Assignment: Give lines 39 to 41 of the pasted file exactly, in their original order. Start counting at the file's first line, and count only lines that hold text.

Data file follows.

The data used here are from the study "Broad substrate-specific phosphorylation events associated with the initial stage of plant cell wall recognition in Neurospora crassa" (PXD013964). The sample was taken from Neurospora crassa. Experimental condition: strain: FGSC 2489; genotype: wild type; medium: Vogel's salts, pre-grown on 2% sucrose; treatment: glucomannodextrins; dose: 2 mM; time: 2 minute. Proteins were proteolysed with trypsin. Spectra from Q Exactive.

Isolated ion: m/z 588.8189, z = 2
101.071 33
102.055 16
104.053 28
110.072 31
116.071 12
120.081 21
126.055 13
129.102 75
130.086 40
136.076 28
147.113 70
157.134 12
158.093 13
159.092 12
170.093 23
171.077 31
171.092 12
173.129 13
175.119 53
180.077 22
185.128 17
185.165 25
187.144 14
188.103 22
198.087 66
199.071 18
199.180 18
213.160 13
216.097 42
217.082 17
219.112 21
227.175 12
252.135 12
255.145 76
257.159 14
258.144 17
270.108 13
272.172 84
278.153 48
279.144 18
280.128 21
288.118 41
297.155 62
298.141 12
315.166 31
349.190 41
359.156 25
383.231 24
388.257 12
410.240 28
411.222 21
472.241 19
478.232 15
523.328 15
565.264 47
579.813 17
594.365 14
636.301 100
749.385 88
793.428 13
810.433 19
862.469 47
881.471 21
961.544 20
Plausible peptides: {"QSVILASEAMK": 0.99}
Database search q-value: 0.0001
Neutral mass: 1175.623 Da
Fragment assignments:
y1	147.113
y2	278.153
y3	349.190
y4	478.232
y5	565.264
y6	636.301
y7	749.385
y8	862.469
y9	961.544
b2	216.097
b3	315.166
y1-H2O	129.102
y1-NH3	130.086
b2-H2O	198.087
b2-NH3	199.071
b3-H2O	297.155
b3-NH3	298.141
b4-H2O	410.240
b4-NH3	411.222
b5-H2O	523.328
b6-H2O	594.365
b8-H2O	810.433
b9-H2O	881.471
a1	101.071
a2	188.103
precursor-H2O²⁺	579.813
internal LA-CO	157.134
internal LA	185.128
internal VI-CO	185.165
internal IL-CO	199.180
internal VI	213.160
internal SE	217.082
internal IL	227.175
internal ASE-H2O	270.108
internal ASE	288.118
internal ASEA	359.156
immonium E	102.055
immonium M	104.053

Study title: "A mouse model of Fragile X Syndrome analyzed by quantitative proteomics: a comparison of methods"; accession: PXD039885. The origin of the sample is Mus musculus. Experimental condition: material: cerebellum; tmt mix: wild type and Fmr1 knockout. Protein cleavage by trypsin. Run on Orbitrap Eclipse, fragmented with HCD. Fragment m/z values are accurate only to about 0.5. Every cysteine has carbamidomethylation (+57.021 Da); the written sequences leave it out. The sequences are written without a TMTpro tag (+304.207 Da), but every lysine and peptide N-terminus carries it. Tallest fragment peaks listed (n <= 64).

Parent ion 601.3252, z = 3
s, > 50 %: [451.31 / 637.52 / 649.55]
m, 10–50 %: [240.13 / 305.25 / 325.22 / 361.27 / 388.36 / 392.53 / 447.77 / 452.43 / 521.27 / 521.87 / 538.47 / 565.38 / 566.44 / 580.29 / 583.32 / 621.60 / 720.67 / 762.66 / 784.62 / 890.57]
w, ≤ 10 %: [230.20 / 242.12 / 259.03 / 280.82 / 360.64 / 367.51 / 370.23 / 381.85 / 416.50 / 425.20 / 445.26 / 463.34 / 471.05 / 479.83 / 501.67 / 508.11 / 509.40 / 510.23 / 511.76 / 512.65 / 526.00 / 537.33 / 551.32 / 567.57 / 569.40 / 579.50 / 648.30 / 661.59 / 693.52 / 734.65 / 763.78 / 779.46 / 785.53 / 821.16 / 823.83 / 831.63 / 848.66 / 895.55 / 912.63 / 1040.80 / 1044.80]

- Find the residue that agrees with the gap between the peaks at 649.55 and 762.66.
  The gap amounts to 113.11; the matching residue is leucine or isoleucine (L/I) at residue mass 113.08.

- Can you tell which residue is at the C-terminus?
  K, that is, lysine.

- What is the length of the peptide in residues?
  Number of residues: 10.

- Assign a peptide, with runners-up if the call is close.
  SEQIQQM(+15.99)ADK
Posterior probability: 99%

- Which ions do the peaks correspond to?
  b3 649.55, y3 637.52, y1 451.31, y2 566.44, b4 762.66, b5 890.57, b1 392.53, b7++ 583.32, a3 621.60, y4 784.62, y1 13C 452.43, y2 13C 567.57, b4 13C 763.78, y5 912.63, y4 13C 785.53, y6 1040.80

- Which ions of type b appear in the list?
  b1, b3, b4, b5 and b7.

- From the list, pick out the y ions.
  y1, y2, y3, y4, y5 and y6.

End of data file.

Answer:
270.108 13
272.172 84
278.153 48